Introduction, Specifications and Pricing
Considering all of the cases we have seen from BitFenix over the years, we thought we had a pretty good handle on what BitFenix was all about; but today we found out that BitFenix is expanding their horizons yet again. We know that all BitFenix cases come with a rubberized front, and while some designs are more standard, they have been known to bend the rules of case design as well. BitFenix also offers all of the extra doodads like LED light strips, sleeved cables, and sleeved cable PSUs. BitFenix has even offered cases with color options for the smaller mesh inserts, which allowed customers to pick and choose custom parts to suit their build.
With all of that in mind, where is the next logical step? Well, the fact that we were sent three different versions of the same chassis to give you an idea of its possibilities seems to answer that question. BitFenix has delivered a chassis based on a mid-tower design that has a few options to consider when purchasing. The chassis comes in white or black, and it also offers a windowed or windowless option, but the kicker here is that the front bezel is mostly mesh. This allows BitFenix to play around with many color choices to grab the attention of potential customers. On the BitFenix website, you will see black, white, red, blue, and what appears to be silver, as color options for these mesh panels. But it gets better: our samples have a couple more options to choose from as well.
While this chassis does fall into the realm of a system builder's case, or the economical mid-tower that it is, there is still something to be had inside as well. Unlike our last sample from BitFenix, this isn't just a dressed up an old case. This chassis offers a completely different interior, which is made for systems that people use today, and shows that BitFenix does have what it takes to give us a competitive chassis at a great price point.
Even if mid-towers are not your thing, we think after seeing what the Neos mid-tower chassis is all about, you will also see that this is a drastic change from the mundane chassis that still sits very fresh in our minds.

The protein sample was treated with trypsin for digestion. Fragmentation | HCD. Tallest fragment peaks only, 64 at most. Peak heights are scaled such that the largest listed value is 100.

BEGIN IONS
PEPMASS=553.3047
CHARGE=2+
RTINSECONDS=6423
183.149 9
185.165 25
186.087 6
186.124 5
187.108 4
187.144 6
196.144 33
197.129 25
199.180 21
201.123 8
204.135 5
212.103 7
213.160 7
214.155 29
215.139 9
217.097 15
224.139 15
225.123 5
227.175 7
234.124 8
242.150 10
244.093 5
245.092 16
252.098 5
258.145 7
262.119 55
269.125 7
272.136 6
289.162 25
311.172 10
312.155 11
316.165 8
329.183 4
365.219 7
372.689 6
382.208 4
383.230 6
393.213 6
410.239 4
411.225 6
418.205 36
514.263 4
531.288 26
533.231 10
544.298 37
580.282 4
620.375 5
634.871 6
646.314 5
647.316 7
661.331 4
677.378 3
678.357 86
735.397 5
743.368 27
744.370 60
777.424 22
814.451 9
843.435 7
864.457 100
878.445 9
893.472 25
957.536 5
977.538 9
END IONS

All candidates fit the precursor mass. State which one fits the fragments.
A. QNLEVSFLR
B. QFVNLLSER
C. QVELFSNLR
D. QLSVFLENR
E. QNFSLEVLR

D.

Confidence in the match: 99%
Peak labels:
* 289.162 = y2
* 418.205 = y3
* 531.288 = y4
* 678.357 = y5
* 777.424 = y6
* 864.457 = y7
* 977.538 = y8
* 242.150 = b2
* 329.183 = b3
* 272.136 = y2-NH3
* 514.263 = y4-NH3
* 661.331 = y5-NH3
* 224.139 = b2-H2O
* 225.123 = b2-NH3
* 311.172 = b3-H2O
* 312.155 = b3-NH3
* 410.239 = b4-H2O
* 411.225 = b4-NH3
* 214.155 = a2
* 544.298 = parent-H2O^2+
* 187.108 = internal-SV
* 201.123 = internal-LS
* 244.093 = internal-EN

The outside of the Neos is made of steel, and ABS plastic for the front bezel. In the bezel there are covers for two 5.25" bays; the chassis actually has three, but the wiring is routed in the first one. Lower on the panel is more of the same mesh that covers the bays, and it is enough to cover the two 120mm fans behind it. The mesh also sports a black BitFenix logo near the bottom. The top of the chassis offers no ventilation, and neither do the side panels. However, with the side panels you have the option of getting a flat solid version, or one with a window that shows off the components and not the bays. Around the back of the chassis there are a couple of grommets in holes for external water cooling potential, the only fan supplied with the chassis, and seven PCI slots with knock-out covers.
Inside of the chassis there are tool-free mechanisms on the left side of the optical drive bays, while the right side requires screws to secure them. Under these bays there is a thinner storage rack that houses three 2.5" drives with plastic trays, and screws for mounting them. At the bottom there are three more drive trays, this time expandable trays. Because the trays are expandable, they can get around the 3.5" drives that go into that rack. The motherboard tray has built-in standoffs, and will house Mini-ITX, Micro-ATX, or ATX motherboards, while still offering some wire management as well.
The chassis also offers room in the front for a pair of 120mm fans, but they are not supplied at this price point. There are dust filters on the front of the chassis, as well as under the PSU in the floor. The last thing to cover here is that the front I/O panel offers a USB 3.0 port, a USB 2.0 port, and HD Audio connections, outside of the buttons and lights for the chassis.
Availability of the Neos in many of its forms is high, so finding one is definitely not an issue. Pricing is affordable, but it does vary depending only on the window option, it seems all color options are the same price, no matter its configuration. For the plain version without a window, in either black or white, we see the price ranging from just north of $50, to the $60 range, depending on where you are shopping. Across all stores though, it seems if you wish to buy one with a window in the left side panel, the cost only increases by $9 for that option. So, at this point, the real problem is personal to every reader that ends up liking this chassis. What colors will you choose to give it that personal touch?
PRICING: You can find the BitFenix Neos for sale below. The prices listed are valid at the time of writing but can change at any time. Click the link to see the very latest pricing for the best deal.
United States: The BitFenix Neos (Black/Black, no window) retails for $59.98 at Amazon.
The BitFenix Neos (Black/Blue, no window) retails for $59.98 at Amazon.
The BitFenix Neos (Black/Red, no window) retails for $59.98 at Amazon.
The BitFenix Neos (Black/Silver, no window) retails for $59.98 at Amazon.
The BitFenix Neos (Black/Gold, w/ window) retails for $66.74 at Amazon.
The BitFenix Neos (White/Blue, no window) retails for $59.98 at Amazon.
The BitFenix Neos (White/Red, no window) retails for $59.98 at Amazon.
The BitFenix Neos (White/Silver, no window) retails for $59.98 at Amazon.
The BitFenix Neos (White/Purple, w/ window) retails for $69.00 at Amazon.